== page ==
A Columbus man made repeated terroristic threats to credit unions employees, including warnings that "heads will roll" and mentions of a vast weapons collection, according to Recorder's Court testimony.
Herman Wire faces one count of terroristic threats. He pleaded not guilty to the charge in court Thursday.
According to court testimony, Wire has been threatening the employees at the TIC Federal Credit Union on 13th Street for several weeks, leaving voice mails that warn of impending violence.
A TIC employee said in court that he has had "circular conversations" with Wire that have "no end."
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Once, Wire went into the bathroom and would not leave for an hour.
Wire did not make a statement in court.
Police said in court that the credit union has had to take additional security measures, including hiring off-duty officers, in preparation for Wire's trips to the business. Wire has several accounts at TIC and he has repeatedly alleged that the credit union is "stealing his money."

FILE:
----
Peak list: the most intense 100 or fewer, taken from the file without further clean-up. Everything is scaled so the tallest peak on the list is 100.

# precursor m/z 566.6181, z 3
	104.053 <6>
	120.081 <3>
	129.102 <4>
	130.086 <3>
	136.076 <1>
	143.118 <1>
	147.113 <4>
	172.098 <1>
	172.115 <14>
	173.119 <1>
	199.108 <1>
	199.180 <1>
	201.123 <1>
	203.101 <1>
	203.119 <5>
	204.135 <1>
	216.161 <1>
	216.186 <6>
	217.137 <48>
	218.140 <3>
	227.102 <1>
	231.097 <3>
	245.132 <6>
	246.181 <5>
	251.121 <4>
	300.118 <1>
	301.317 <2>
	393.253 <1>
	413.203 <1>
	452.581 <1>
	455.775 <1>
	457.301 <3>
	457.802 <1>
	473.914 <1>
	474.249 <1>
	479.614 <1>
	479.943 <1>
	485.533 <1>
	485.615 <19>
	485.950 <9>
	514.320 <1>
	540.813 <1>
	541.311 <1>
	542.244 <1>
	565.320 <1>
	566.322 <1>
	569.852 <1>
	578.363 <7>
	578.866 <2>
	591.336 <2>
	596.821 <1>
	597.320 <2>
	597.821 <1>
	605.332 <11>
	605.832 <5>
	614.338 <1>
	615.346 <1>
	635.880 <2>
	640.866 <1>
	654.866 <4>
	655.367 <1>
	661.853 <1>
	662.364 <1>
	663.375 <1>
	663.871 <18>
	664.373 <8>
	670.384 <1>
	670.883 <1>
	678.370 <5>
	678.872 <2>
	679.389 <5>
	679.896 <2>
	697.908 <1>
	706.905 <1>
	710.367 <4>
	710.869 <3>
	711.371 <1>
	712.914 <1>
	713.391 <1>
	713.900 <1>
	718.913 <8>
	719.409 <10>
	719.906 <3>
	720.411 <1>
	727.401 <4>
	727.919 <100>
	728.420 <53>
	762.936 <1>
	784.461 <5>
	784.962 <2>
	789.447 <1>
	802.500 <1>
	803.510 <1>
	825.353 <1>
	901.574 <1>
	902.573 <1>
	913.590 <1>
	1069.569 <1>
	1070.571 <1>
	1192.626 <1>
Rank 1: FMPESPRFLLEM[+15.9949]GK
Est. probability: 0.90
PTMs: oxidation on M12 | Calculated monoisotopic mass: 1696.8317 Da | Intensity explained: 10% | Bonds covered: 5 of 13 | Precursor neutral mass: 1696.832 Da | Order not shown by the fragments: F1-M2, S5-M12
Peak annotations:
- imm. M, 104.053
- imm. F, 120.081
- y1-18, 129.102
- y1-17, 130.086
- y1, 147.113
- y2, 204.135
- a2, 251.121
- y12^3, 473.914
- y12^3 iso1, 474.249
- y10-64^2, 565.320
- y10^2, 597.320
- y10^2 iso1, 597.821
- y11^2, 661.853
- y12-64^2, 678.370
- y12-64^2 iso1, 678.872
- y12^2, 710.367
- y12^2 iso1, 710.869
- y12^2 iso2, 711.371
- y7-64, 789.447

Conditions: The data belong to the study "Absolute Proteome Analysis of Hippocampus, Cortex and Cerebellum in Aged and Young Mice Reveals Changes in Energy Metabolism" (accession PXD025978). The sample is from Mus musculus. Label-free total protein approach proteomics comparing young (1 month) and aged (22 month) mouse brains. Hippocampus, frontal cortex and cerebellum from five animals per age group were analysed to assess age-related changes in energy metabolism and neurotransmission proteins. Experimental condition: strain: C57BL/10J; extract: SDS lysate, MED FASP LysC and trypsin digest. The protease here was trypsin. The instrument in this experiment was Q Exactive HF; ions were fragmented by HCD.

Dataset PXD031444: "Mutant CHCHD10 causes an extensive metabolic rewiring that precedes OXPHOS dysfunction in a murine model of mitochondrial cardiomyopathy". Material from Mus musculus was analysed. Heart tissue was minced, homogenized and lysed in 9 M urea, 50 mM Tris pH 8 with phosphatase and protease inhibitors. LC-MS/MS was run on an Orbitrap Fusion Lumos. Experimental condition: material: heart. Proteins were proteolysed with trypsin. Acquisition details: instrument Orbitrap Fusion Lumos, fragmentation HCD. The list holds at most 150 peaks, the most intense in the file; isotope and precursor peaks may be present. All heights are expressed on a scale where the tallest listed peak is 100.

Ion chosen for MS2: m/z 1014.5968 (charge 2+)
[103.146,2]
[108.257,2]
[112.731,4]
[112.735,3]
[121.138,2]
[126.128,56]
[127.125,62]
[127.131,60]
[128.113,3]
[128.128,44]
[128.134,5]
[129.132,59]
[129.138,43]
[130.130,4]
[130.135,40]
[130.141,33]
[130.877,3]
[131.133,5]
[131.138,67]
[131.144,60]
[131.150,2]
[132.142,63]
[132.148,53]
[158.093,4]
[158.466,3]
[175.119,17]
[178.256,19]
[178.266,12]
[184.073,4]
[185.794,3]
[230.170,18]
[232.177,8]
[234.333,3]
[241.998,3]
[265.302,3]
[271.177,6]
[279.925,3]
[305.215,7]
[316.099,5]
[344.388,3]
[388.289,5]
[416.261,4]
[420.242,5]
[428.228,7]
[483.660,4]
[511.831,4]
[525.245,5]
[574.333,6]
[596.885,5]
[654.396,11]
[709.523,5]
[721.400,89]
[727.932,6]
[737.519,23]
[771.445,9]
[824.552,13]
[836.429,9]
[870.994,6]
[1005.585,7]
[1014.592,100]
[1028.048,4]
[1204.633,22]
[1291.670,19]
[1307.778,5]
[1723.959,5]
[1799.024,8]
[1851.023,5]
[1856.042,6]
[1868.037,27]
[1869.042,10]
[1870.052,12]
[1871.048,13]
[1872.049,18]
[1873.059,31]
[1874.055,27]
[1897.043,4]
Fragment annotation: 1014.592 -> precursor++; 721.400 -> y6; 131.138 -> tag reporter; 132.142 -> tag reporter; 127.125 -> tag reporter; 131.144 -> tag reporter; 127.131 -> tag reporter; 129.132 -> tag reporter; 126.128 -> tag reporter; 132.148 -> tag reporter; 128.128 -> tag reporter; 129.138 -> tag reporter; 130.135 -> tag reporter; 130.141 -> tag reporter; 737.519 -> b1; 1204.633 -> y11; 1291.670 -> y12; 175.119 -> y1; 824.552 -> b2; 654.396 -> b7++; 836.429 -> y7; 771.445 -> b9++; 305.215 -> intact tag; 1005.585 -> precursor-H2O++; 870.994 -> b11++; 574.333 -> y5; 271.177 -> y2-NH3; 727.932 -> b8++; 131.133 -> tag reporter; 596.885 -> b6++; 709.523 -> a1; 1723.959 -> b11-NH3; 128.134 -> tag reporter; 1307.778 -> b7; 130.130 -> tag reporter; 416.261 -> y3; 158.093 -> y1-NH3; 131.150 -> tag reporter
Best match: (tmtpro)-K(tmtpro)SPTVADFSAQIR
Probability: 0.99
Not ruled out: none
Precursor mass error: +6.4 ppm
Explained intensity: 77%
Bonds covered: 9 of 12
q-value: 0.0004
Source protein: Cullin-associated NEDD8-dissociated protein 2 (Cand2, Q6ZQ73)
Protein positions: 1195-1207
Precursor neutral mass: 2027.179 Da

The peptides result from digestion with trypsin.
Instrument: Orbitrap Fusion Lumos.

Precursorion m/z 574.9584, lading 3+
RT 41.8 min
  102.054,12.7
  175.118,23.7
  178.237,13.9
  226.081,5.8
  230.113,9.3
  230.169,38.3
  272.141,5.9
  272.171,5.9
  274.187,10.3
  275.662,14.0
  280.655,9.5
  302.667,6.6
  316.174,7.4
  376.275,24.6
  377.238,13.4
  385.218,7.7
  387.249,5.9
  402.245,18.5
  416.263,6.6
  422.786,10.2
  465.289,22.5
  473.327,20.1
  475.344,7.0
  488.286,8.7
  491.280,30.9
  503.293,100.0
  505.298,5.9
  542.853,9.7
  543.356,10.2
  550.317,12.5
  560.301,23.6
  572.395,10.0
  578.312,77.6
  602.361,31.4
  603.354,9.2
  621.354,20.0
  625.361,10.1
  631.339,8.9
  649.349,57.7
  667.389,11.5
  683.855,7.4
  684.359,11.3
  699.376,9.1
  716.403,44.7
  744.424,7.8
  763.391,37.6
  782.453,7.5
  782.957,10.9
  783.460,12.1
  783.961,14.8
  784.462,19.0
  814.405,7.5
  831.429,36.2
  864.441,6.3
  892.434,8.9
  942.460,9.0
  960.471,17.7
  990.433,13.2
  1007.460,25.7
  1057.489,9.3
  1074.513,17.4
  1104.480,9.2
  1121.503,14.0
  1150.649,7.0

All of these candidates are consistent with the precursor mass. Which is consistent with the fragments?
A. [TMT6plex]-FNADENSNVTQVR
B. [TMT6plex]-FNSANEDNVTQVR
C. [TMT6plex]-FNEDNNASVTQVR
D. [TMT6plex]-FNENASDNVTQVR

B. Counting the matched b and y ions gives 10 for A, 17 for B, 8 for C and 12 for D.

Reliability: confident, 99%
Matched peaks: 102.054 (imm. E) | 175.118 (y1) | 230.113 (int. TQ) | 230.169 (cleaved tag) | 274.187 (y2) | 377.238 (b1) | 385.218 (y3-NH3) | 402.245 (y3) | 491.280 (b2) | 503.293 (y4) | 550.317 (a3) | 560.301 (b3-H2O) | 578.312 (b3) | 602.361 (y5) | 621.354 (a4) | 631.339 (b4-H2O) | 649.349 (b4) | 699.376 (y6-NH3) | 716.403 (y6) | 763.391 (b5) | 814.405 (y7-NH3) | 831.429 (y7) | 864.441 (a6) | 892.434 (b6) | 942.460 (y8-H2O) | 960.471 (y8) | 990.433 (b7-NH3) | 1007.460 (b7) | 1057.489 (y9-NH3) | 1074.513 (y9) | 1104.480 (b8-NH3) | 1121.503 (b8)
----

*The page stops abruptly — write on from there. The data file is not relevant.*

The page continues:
Wire has allegedly threatened to "kick (the) a--" of a credit union security representative and has called him a "vile dog."
Employees also testified that they have heard Wire boast of owning more than 30 weapons and ammunition is his home.
According to police, Wire recently tried to buy a submachine gun, but was refused by the gun shop.
Wire was previously arrested on Sept. 12 for making terroristic threats. At that time, a firearm was discovered in his vehicle.
He was out on bond for that charge when he appeared in court Thursday.
Judge Michael Cielinski set a $10,000 bond for the terroristic threats. He also ordered an evaluation of Wire's competency.